Also if he/she is in your same town it should be pretty easy to check them out before the shoot.
Have fun, and looking forward to seeing the pics smile
Aug 19 13 01:08 pm  Link  Quote 
guide forum
Photographer
GPS Studio Services
Posts: 35,437
San Francisco, California, US


Everybody has to have a first shoot.   Be careful and I am sure it will work out fine.  Pretty soon you will develop an internal barometer to help you figure out which shoots are a problem and which are not.
Aug 19 13 01:11 pm  Link  Quote 
Model
yalo
Posts: 24
Vancouver, British Columbia, Canada


Another 5 cents here - find a pro photographer friend (even here) and ask for advise about particular photographer.
Check his/her profile. Do you like style and results?
Aug 19 13 01:18 pm  Link  Quote 
Model
GingerMuse
Posts: 369
STUDIO CITY, California, US


Toto Photo wrote:
Yes, fresh models are in great demand.

There are many postings on vetting photographers, if you want to search on the subject. Shooting in a public park is a  great idea. So is a telephone call ahead of time and checking references.

As for your question on scams, read this:

Avoiding Scams

Welcome and have fun!

+1

scammed? how are you expecting to get scammed? generally photographers setting up a shoot with you through MM is not a scam. you may get a jerk who doesn't give you photos (it happens to all of us), but I don't really consider that a scam, more of a bad, unprofessional experience, but even then you walk away with a little more experience as a model and in front of the camera. As long as they don't ask you to pay for anything, or offer to pay you in advance and send $ to a third party, chances are it's not a scam.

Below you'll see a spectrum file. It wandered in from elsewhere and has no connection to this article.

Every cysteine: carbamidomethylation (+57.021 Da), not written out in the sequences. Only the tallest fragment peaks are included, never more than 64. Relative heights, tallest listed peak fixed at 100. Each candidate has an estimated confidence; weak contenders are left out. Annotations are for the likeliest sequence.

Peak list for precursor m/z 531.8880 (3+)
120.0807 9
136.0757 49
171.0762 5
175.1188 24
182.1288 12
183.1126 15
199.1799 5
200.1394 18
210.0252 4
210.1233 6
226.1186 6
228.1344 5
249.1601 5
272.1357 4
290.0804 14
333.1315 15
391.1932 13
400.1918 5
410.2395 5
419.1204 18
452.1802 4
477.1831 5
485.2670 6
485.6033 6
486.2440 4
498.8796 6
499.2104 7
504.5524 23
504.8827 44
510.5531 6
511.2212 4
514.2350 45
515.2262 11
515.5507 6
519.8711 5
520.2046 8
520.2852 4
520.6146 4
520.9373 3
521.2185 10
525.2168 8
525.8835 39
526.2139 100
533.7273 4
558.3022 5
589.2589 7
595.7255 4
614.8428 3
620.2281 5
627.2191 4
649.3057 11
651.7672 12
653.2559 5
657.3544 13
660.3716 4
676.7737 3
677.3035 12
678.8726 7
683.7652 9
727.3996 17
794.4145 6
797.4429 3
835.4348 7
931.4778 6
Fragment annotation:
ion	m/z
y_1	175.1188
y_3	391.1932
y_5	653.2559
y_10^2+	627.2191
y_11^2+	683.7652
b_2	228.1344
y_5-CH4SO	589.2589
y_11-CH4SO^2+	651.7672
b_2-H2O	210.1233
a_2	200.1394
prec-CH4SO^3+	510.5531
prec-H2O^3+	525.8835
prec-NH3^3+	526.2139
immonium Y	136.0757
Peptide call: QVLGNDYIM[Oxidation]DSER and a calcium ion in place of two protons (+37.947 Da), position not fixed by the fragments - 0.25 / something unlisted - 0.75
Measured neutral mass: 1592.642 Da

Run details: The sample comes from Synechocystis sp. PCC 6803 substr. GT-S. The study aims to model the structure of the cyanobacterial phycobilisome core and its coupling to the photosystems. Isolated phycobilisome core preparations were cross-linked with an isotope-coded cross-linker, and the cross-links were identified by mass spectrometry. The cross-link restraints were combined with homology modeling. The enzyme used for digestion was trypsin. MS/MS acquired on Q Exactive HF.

and if you want to be a model, you are going to have to learn to model in private locations with photographers and be comfortable with that; though starting out shooting in public locations, like a park, is a great idea. Just learn to trust your judgment and read any red flags and you should be fine.

have an awesome shoot. smile

Aug 19 13 01:28 pm  Link  Quote 
Photographer
Beautifully Soft Focus
Posts: 528
Peoria, Illinois, US


Olga Ratinova wrote:
Another 5 cents here - find a pro photographer friend (even here) and ask for advise about particular photographer.
Check his/her profile. Do you like style and results?

Ditto ... always always check references if you can smile Some new photogs may not have any yet though so you gotta use your Spider senses  ... if they are tingling don't shoot. Your trepidation will show up int the images.

Be easy,

Alvin

Aug 19 13 01:31 pm  Link  Quote 
Photographer
Loki Studio
Posts: 2,948
Royal Oak, Michigan, US